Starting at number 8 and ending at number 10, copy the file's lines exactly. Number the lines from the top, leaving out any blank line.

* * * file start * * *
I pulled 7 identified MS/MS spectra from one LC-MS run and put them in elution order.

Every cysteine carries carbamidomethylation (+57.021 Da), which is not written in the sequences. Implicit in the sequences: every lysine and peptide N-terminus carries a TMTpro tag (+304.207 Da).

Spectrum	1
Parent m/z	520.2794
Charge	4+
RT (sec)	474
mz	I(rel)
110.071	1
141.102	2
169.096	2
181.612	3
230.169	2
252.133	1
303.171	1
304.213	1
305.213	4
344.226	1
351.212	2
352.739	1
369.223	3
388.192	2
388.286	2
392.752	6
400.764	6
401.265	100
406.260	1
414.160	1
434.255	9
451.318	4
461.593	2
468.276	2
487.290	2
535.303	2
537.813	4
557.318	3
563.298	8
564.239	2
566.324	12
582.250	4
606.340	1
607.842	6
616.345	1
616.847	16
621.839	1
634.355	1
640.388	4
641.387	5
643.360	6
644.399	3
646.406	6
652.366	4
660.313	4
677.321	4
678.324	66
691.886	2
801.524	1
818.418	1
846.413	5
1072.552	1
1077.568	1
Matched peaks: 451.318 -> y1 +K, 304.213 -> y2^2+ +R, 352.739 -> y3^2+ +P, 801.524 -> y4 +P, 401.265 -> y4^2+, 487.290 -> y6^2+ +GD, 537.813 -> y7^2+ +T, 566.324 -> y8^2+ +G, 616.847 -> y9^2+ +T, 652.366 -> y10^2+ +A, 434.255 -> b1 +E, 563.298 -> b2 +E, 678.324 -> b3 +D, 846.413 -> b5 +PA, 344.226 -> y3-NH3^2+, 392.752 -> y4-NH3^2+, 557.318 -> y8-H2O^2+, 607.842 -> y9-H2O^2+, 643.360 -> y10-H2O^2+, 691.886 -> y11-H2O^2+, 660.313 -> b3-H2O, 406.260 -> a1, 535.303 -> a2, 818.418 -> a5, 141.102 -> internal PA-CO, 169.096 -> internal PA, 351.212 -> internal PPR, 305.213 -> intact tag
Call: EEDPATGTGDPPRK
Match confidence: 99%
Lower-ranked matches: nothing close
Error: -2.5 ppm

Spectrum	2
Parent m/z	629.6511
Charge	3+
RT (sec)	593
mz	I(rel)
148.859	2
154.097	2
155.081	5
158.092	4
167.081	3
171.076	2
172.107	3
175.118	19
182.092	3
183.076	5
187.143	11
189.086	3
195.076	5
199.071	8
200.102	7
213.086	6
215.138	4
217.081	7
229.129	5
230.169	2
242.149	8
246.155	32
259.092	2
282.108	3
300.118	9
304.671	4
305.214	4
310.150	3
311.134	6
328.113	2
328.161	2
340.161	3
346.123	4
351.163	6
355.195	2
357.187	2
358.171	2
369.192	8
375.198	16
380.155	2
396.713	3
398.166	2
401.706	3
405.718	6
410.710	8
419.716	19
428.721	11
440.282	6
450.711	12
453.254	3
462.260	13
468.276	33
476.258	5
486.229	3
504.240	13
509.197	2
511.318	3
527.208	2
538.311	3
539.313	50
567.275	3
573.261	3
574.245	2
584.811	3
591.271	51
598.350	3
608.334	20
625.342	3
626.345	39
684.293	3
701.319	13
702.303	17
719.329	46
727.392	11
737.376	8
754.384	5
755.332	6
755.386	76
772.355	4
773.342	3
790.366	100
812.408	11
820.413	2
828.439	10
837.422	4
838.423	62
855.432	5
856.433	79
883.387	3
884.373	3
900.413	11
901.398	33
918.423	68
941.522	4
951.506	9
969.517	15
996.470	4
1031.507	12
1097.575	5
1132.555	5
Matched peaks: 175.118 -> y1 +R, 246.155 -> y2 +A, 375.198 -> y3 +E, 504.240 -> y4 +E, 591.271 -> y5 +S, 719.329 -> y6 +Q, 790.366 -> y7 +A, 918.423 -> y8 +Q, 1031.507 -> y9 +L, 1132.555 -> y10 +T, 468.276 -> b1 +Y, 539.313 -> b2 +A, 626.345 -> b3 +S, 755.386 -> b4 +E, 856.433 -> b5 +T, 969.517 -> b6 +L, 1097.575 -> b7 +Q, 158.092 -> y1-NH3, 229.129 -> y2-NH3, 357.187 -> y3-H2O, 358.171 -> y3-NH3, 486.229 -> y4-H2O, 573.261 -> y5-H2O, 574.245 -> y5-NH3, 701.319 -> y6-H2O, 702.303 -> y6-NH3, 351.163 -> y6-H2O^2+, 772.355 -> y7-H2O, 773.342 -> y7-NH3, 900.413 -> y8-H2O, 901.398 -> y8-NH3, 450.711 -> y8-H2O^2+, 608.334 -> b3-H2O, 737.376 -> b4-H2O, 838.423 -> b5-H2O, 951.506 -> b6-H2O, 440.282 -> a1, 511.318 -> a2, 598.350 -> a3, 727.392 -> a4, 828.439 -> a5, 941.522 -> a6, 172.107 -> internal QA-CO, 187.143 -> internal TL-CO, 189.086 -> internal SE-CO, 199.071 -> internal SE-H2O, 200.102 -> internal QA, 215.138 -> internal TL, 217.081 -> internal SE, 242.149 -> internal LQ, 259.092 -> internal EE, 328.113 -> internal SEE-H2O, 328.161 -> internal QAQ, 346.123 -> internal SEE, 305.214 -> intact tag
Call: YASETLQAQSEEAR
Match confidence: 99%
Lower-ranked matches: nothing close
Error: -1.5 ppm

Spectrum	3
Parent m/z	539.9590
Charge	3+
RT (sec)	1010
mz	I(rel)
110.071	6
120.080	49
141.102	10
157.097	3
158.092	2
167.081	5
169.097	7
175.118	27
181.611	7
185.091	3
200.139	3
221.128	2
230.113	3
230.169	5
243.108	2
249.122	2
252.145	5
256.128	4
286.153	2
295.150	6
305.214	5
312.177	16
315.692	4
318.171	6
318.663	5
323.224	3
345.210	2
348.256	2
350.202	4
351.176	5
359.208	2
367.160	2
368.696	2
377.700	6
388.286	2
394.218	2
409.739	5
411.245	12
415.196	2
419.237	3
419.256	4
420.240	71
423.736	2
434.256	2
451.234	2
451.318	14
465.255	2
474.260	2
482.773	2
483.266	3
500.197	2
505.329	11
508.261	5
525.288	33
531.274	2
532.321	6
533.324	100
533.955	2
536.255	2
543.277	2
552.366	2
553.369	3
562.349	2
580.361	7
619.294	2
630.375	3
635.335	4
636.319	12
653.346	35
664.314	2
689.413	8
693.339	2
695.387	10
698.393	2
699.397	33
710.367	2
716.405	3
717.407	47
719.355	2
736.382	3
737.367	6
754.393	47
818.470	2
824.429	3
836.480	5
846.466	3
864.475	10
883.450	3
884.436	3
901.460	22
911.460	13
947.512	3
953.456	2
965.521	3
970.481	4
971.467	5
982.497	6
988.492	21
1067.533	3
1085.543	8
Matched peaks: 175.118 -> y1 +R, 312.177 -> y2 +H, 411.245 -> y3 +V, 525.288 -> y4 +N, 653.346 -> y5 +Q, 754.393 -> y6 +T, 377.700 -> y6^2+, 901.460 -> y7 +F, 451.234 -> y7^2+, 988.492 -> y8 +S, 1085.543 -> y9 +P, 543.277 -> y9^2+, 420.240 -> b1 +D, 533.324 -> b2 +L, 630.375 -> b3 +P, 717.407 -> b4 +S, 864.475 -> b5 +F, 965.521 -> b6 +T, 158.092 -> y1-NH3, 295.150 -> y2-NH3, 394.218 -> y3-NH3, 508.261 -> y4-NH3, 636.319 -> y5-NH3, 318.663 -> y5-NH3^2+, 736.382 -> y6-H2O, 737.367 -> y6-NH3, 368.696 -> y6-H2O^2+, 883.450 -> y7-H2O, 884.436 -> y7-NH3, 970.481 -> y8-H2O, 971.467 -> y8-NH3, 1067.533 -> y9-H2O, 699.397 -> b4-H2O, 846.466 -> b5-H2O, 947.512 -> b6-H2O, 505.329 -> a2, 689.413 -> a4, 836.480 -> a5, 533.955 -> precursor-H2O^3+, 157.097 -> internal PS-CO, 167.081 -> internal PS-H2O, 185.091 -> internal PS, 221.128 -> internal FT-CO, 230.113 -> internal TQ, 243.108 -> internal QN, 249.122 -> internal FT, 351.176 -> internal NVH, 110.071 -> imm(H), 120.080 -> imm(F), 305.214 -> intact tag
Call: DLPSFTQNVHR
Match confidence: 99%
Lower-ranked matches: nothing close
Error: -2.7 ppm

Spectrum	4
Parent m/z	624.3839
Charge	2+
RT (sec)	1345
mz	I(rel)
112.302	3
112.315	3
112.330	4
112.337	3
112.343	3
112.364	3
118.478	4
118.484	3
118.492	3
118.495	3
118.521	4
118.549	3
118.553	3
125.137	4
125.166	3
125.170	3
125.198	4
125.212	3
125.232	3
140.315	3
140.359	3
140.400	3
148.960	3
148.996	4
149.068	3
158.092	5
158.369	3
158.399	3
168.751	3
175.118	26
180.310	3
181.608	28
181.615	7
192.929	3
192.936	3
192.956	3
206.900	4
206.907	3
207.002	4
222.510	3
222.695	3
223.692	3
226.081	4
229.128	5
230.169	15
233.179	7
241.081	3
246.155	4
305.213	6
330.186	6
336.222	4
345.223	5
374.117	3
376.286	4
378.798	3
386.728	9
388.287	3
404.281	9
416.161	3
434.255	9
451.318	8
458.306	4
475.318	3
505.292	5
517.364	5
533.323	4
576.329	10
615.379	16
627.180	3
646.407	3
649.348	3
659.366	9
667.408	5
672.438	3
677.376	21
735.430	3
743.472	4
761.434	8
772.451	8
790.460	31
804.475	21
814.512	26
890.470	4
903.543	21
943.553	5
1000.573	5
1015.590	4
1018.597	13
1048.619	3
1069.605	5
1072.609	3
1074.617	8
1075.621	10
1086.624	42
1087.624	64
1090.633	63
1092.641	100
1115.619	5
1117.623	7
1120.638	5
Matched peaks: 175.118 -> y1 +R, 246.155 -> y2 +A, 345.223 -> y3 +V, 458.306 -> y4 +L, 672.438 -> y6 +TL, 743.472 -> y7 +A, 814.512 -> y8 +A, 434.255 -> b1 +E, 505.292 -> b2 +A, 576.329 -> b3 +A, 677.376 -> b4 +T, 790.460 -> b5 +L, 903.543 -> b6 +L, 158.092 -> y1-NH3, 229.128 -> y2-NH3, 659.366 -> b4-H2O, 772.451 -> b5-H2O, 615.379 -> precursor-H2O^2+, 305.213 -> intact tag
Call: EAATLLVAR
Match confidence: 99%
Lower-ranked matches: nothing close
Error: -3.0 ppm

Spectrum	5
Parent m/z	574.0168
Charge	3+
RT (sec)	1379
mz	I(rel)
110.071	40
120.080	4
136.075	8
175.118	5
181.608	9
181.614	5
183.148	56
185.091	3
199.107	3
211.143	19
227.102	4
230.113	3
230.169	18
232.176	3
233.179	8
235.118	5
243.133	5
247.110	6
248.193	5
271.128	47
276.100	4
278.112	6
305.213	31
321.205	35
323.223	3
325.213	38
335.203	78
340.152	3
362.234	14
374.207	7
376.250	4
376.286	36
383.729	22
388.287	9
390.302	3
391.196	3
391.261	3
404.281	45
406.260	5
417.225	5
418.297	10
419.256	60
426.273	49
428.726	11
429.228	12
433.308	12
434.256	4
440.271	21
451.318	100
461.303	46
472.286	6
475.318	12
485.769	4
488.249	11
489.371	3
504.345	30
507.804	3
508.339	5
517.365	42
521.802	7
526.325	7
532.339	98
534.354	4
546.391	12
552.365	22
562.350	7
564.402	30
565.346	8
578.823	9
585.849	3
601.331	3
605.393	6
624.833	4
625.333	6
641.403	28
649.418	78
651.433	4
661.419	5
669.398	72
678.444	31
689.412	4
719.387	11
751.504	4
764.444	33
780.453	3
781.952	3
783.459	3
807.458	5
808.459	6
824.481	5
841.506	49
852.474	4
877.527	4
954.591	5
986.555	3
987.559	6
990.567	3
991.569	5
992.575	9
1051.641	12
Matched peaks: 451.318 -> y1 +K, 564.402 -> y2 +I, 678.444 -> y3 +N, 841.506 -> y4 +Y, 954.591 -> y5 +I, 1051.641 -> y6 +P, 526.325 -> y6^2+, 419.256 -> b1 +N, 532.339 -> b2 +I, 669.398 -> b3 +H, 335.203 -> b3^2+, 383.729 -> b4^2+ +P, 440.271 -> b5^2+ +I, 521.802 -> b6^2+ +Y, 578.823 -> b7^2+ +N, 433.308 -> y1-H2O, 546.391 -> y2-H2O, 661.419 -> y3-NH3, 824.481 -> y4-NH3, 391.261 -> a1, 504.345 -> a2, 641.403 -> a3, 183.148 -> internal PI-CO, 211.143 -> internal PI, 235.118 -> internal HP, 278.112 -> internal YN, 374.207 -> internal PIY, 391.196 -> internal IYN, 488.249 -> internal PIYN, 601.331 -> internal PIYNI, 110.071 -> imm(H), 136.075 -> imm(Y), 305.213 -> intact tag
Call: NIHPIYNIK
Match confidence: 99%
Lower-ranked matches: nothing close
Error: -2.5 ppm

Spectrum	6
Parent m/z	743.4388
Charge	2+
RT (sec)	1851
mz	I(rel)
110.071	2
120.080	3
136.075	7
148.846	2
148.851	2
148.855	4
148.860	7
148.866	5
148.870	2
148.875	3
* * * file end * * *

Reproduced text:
110.071	1
141.102	2
169.096	2